Cory Booker won a U.S. Senate seat the way most Democrats in New Jersey have during the past decade — with convincing victories in the state’s strongest blue counties.
Former Bogota Mayor Steve Lonegan said he had come closer to winning than anyone had thought, but he still lost by more than 10 percentage points, according to incomplete results available as of midnight.
Booker’s margin of victory was far less than the 35-point lead polls gave him shortly after the primary, but not too different from what Sens. Bob Menendez and Frank Lautenberg, whom Booker is replacing, have polled during the past decade. The worst a Democrat has done was in 2000, when former Gov. Jon Corzine ran for Senate and won with 50.1 percent of the vote, compared with 47.1 percent for his GOP opponent, the late Robert Franks.
Booker won a dozen counties yesterday, with his highest margin an 85.4 percent majority in Hudson County. Lonegan won the other nine counties, getting his greatest majority in Sussex, where he polled 64.8 percent.
Lonegan won all six counties where registered Republicans outnumber Democrats. By contrast, Booker lost in three counties — Monmouth, Salem, and Somerset — with more registered Democrats. However, in most counties, the number of unaffiliated voters outnumbers both Democrats and Republicans and these voters can swing an election for the party with fewer registrants.
Booker won in all but two of the counties, Salem and Somerset, where Menendez was victorious last year, but in all the same counties that Menendez won six years earlier, in 2006, when the president was not atop the ticket. Menendez beat state Sen. Joseph Kyrillos (R-Monmouth) with almost 59 percent of the vote when President Obama topped the ballot. Roughly 67 of registered voters cast ballots last year despite power outages, moved voting locations, and other factors caused by superstorm Sandy.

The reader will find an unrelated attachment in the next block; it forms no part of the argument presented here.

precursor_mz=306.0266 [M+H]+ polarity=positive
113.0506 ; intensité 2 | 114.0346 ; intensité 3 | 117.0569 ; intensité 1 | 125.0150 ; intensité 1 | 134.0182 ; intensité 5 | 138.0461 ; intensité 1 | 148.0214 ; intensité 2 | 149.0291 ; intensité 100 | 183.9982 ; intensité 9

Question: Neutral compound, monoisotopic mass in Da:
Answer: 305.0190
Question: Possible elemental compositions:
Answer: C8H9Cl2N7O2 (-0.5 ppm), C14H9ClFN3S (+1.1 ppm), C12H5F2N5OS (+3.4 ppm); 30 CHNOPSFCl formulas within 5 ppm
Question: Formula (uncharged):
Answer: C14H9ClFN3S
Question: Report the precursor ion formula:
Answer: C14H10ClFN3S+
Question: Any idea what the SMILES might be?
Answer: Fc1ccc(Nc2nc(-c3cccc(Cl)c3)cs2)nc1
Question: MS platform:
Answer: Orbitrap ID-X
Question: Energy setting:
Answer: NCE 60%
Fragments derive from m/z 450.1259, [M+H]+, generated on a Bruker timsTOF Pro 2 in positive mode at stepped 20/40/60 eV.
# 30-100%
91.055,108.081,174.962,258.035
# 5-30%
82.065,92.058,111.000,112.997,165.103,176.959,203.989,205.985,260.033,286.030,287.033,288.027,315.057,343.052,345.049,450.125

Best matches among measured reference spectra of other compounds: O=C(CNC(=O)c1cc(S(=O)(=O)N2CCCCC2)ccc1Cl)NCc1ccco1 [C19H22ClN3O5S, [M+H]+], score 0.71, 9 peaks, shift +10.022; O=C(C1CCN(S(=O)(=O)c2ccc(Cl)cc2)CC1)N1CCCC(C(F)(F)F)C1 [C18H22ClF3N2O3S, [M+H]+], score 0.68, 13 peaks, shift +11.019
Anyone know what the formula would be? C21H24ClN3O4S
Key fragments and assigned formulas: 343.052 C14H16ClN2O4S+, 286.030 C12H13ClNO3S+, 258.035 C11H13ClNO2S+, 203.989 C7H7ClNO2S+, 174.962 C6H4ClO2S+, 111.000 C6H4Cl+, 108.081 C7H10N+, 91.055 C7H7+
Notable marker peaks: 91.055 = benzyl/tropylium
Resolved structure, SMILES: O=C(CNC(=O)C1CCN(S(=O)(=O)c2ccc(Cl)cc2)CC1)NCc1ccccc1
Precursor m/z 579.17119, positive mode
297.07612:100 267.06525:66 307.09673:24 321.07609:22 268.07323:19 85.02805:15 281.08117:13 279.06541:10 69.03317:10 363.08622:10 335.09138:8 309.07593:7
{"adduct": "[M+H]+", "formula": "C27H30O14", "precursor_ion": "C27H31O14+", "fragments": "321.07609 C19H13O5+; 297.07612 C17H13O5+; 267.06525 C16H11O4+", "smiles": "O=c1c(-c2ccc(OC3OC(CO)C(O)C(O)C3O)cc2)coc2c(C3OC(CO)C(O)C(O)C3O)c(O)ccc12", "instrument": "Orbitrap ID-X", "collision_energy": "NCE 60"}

Unofficial results from the county clerks — including incomplete counts for Camden, Essex, Hudson, Middlesex, and Union counties — show that almost 1.3 million New Jerseyans went to the polls, about 23 percent of all those registered. That was far lower than any recent general election, including those in which the state Legislature tops the ballot, which have the lowest turnouts. In 2007, when the state Senate was the highest office up for election, 32 percent of those registered voted. It was also much lower than the 35 percent to 40 percent of voters that the Monmouth University poll had estimated would turn out.
But Monmouth’s poll turned out to be closest in predicting the margin of victory. Released Monday, the poll gave Booker a 10-point lead. The unofficial, incomplete results put him 10.6 points over Lonegan.